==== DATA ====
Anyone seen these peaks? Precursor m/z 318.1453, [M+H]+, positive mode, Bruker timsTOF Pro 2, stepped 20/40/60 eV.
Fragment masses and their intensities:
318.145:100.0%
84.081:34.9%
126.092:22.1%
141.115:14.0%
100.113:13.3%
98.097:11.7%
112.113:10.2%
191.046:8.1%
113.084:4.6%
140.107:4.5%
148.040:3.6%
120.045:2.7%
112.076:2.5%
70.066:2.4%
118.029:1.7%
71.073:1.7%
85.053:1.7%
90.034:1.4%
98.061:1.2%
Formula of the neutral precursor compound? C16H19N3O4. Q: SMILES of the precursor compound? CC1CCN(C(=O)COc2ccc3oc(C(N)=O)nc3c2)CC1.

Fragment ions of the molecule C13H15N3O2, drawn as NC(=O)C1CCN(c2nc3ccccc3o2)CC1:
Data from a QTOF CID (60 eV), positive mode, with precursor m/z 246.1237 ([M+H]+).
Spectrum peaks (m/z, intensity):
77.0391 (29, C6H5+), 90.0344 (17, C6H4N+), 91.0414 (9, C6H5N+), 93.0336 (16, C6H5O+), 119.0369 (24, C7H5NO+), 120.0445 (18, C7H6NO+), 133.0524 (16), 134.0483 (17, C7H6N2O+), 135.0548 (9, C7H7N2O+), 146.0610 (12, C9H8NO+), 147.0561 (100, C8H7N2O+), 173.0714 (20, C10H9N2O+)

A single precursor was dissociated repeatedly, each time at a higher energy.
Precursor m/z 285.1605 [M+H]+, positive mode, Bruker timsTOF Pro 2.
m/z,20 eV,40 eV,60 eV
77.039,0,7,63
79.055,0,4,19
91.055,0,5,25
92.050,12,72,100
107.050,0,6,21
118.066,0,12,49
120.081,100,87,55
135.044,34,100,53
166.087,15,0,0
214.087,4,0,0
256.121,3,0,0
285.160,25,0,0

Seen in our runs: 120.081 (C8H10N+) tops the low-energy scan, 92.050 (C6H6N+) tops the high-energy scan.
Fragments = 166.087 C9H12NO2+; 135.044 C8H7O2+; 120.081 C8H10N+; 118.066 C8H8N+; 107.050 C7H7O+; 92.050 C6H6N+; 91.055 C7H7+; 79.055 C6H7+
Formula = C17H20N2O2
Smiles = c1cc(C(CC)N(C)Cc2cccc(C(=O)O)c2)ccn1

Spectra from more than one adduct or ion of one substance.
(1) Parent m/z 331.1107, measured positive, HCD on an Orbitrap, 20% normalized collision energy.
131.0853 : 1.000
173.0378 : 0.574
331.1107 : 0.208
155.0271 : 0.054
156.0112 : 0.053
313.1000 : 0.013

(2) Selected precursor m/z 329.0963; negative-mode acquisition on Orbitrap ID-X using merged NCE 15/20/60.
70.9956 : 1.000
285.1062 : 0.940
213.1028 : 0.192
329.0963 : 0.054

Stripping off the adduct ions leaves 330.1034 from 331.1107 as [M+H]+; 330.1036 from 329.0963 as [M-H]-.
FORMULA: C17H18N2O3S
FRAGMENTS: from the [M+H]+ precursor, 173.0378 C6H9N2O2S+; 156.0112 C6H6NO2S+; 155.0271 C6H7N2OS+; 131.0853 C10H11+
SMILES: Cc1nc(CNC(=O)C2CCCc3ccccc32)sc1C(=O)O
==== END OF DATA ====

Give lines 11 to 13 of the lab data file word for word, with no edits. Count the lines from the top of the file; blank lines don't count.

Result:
113.084:4.6%
140.107:4.5%
148.040:3.6%